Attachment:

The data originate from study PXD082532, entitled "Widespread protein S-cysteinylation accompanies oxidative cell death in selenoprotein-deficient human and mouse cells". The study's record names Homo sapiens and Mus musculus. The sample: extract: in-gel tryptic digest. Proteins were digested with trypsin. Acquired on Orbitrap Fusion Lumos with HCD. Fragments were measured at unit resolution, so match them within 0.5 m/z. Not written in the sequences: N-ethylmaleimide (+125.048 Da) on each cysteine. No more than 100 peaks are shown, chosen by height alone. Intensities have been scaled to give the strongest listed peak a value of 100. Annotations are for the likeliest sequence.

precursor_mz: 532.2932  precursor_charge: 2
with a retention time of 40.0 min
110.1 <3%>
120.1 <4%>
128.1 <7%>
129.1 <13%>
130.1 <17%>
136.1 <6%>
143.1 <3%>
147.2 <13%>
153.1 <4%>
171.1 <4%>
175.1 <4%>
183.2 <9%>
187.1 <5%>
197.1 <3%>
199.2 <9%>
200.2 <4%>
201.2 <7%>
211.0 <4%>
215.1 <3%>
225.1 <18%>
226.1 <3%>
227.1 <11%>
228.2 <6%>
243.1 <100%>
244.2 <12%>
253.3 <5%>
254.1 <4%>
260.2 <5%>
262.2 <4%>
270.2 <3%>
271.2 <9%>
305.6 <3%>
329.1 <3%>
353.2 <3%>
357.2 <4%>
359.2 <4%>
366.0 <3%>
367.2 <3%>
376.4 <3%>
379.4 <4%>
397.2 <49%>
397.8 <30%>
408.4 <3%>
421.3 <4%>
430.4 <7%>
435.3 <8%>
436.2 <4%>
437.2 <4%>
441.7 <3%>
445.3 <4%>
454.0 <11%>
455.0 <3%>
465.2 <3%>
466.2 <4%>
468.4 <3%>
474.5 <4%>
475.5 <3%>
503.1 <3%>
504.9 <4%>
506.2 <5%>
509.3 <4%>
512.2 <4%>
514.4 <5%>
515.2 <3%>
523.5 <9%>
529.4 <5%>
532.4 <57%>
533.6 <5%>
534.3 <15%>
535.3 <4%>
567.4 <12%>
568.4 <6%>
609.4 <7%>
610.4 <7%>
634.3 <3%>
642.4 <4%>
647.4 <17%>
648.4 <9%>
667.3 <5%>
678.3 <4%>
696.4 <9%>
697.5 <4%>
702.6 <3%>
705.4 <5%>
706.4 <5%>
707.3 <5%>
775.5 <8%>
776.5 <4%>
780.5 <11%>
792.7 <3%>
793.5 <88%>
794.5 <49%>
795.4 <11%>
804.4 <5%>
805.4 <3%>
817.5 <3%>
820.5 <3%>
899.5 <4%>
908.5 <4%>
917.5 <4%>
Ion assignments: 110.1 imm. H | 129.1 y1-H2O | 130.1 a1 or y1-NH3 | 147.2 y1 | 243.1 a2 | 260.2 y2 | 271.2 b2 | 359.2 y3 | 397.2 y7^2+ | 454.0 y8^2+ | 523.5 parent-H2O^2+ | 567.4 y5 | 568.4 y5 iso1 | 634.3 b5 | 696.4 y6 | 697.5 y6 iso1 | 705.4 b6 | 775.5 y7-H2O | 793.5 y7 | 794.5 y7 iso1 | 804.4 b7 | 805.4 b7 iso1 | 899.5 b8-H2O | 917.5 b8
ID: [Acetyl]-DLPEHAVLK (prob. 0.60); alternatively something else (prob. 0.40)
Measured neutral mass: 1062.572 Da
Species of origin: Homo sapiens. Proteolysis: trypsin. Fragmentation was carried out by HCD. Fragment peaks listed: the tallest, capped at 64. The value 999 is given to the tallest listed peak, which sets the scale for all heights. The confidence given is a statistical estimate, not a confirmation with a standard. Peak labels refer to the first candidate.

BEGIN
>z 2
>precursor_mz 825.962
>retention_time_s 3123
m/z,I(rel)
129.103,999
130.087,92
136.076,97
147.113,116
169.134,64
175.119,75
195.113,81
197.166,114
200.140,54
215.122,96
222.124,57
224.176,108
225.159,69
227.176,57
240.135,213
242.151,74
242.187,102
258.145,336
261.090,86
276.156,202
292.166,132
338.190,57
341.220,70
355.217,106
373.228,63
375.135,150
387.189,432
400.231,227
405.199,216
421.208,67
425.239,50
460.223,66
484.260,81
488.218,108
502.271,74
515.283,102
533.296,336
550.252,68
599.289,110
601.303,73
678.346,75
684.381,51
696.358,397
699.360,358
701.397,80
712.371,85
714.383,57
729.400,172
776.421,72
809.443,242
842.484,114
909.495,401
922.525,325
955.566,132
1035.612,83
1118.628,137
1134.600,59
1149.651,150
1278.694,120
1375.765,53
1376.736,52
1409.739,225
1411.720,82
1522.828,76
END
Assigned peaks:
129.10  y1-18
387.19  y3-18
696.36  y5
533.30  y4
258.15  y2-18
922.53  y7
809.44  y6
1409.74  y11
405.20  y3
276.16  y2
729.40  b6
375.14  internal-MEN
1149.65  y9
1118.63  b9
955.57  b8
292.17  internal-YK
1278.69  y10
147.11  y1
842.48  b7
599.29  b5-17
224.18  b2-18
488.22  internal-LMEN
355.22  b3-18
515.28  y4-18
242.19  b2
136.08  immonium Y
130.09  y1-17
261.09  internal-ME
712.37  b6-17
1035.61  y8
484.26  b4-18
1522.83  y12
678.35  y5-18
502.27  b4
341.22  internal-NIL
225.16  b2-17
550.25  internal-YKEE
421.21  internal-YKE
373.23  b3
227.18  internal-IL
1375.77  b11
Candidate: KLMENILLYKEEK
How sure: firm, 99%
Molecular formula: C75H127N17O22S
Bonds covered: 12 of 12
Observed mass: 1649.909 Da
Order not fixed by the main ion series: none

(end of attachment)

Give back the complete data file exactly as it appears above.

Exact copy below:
The data originate from study PXD082532, entitled "Widespread protein S-cysteinylation accompanies oxidative cell death in selenoprotein-deficient human and mouse cells". The study's record names Homo sapiens and Mus musculus. The sample: extract: in-gel tryptic digest. Proteins were digested with trypsin. Acquired on Orbitrap Fusion Lumos with HCD. Fragments were measured at unit resolution, so match them within 0.5 m/z. Not written in the sequences: N-ethylmaleimide (+125.048 Da) on each cysteine. No more than 100 peaks are shown, chosen by height alone. Intensities have been scaled to give the strongest listed peak a value of 100. Annotations are for the likeliest sequence.

precursor_mz: 532.2932  precursor_charge: 2
with a retention time of 40.0 min
110.1 <3%>
120.1 <4%>
128.1 <7%>
129.1 <13%>
130.1 <17%>
136.1 <6%>
143.1 <3%>
147.2 <13%>
153.1 <4%>
171.1 <4%>
175.1 <4%>
183.2 <9%>
187.1 <5%>
197.1 <3%>
199.2 <9%>
200.2 <4%>
201.2 <7%>
211.0 <4%>
215.1 <3%>
225.1 <18%>
226.1 <3%>
227.1 <11%>
228.2 <6%>
243.1 <100%>
244.2 <12%>
253.3 <5%>
254.1 <4%>
260.2 <5%>
262.2 <4%>
270.2 <3%>
271.2 <9%>
305.6 <3%>
329.1 <3%>
353.2 <3%>
357.2 <4%>
359.2 <4%>
366.0 <3%>
367.2 <3%>
376.4 <3%>
379.4 <4%>
397.2 <49%>
397.8 <30%>
408.4 <3%>
421.3 <4%>
430.4 <7%>
435.3 <8%>
436.2 <4%>
437.2 <4%>
441.7 <3%>
445.3 <4%>
454.0 <11%>
455.0 <3%>
465.2 <3%>
466.2 <4%>
468.4 <3%>
474.5 <4%>
475.5 <3%>
503.1 <3%>
504.9 <4%>
506.2 <5%>
509.3 <4%>
512.2 <4%>
514.4 <5%>
515.2 <3%>
523.5 <9%>
529.4 <5%>
532.4 <57%>
533.6 <5%>
534.3 <15%>
535.3 <4%>
567.4 <12%>
568.4 <6%>
609.4 <7%>
610.4 <7%>
634.3 <3%>
642.4 <4%>
647.4 <17%>
648.4 <9%>
667.3 <5%>
678.3 <4%>
696.4 <9%>
697.5 <4%>
702.6 <3%>
705.4 <5%>
706.4 <5%>
707.3 <5%>
775.5 <8%>
776.5 <4%>
780.5 <11%>
792.7 <3%>
793.5 <88%>
794.5 <49%>
795.4 <11%>
804.4 <5%>
805.4 <3%>
817.5 <3%>
820.5 <3%>
899.5 <4%>
908.5 <4%>
917.5 <4%>
Ion assignments: 110.1 imm. H | 129.1 y1-H2O | 130.1 a1 or y1-NH3 | 147.2 y1 | 243.1 a2 | 260.2 y2 | 271.2 b2 | 359.2 y3 | 397.2 y7^2+ | 454.0 y8^2+ | 523.5 parent-H2O^2+ | 567.4 y5 | 568.4 y5 iso1 | 634.3 b5 | 696.4 y6 | 697.5 y6 iso1 | 705.4 b6 | 775.5 y7-H2O | 793.5 y7 | 794.5 y7 iso1 | 804.4 b7 | 805.4 b7 iso1 | 899.5 b8-H2O | 917.5 b8
ID: [Acetyl]-DLPEHAVLK (prob. 0.60); alternatively something else (prob. 0.40)
Measured neutral mass: 1062.572 Da
Species of origin: Homo sapiens. Proteolysis: trypsin. Fragmentation was carried out by HCD. Fragment peaks listed: the tallest, capped at 64. The value 999 is given to the tallest listed peak, which sets the scale for all heights. The confidence given is a statistical estimate, not a confirmation with a standard. Peak labels refer to the first candidate.

BEGIN
>z 2
>precursor_mz 825.962
>retention_time_s 3123
m/z,I(rel)
129.103,999
130.087,92
136.076,97
147.113,116
169.134,64
175.119,75
195.113,81
197.166,114
200.140,54
215.122,96
222.124,57
224.176,108
225.159,69
227.176,57
240.135,213
242.151,74
242.187,102
258.145,336
261.090,86
276.156,202
292.166,132
338.190,57
341.220,70
355.217,106
373.228,63
375.135,150
387.189,432
400.231,227
405.199,216
421.208,67
425.239,50
460.223,66
484.260,81
488.218,108
502.271,74
515.283,102
533.296,336
550.252,68
599.289,110
601.303,73
678.346,75
684.381,51
696.358,397
699.360,358
701.397,80
712.371,85
714.383,57
729.400,172
776.421,72
809.443,242
842.484,114
909.495,401
922.525,325
955.566,132
1035.612,83
1118.628,137
1134.600,59
1149.651,150
1278.694,120
1375.765,53
1376.736,52
1409.739,225
1411.720,82
1522.828,76
END
Assigned peaks:
129.10  y1-18
387.19  y3-18
696.36  y5
533.30  y4
258.15  y2-18
922.53  y7
809.44  y6
1409.74  y11
405.20  y3
276.16  y2
729.40  b6
375.14  internal-MEN
1149.65  y9
1118.63  b9
955.57  b8
292.17  internal-YK
1278.69  y10
147.11  y1
842.48  b7
599.29  b5-17
224.18  b2-18
488.22  internal-LMEN
355.22  b3-18
515.28  y4-18
242.19  b2
136.08  immonium Y
130.09  y1-17
261.09  internal-ME
712.37  b6-17
1035.61  y8
484.26  b4-18
1522.83  y12
678.35  y5-18
502.27  b4
341.22  internal-NIL
225.16  b2-17
550.25  internal-YKEE
421.21  internal-YKE
373.23  b3
227.18  internal-IL
1375.77  b11
Candidate: KLMENILLYKEEK
How sure: firm, 99%
Molecular formula: C75H127N17O22S
Bonds covered: 12 of 12
Observed mass: 1649.909 Da
Order not fixed by the main ion series: none